Phillies: Looking back at Rick Wise’s no-hitter 47 years ago

Exterior of Veterans Stadium (Doug Pensinger /Allsport)
Exterior of Veterans Stadium (Doug Pensinger /Allsport) /

One of the greatest feats in Phillies history happened today in 1971

There have been 13 no-hitters in Phillies franchise history, and while no one will forget the two no-hitters in 2010 by the late Roy Halladay, perhaps the greatest overall game by a pitcher in club history was the no-hitter by Rick Wise.

On June 23, 1971, Wise was dominant on the mound and supplied the bulk of the offense.

The 1971 Phillies were in the midst of a five-year stretch of futility, finishing last or next to last each season.  The accomplishment by Wise against the Reds, albeit having a subpar season, was remarkable.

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Cincinnati was one of the powerhouses in the league for many years. The “Big Red Machine” had a potent lineup featuring Pete Rose, Johnny Bench, George Foster and Tony Perez.

Wise, who was in seventh Major League season, all with the Phillies, was having the best of his career. Making his first All-Star appearance, Wise had a 17-14 record, 2.88 ERA, 17 complete games and four shutouts.

On that particular day in June, Wise had a game that others can only dream of. He allowed just one base runner, a walk to Dave Concepcion, while striking out three.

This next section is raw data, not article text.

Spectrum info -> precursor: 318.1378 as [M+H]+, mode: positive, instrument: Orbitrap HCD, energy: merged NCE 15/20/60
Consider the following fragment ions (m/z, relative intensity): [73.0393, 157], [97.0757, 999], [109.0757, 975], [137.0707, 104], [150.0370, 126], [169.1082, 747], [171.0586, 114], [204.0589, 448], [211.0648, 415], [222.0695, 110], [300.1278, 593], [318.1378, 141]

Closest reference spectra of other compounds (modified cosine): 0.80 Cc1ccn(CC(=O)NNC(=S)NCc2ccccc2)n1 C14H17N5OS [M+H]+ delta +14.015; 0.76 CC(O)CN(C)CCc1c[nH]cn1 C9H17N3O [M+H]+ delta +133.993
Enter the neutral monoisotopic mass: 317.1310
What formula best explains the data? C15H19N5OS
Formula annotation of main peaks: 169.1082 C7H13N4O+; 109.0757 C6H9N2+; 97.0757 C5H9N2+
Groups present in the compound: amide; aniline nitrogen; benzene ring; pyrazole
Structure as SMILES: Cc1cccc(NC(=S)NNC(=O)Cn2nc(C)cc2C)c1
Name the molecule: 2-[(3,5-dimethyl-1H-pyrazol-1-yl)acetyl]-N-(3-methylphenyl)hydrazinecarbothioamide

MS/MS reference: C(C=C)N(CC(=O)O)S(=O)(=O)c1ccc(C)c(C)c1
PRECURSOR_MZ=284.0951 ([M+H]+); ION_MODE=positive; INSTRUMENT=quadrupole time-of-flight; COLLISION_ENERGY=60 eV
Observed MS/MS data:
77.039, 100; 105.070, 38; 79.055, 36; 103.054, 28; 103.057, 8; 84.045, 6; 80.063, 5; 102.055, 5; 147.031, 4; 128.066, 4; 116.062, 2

At the plate, Wise belted not one, but two home runs and drove in three of the four Phillies runs.

Wise was truly a one-man show on this historic day.

The last out would not be easy, facing perennial All-Star Pete Rose, who hit .304 that season for Cincinnati. In typical Rose fashion, he hit the ball on a line, but right at third baseman John Vukovich, and history was made.

Ironically, the strong pitching by Wise was instrumental in leading the Phillies to their glory days of the later 1970’s to early 1980’s. However, Wise was not a part of that success, as he was traded following the season to the Cardinals for Steve Carlton.  We all know the rest of the story, as Carlton and his four Cy Young Awards anchored the team that featured fellow Hall of Famer Mike Schmidt, to their first World Series in 1980.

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Wise went on win 113 more games before retiring in 1982 with a career record of 188-181 with a 3.69 ERA. He will forever be remembered for one of the most remarkable single-game performances by a pitcher in baseball history.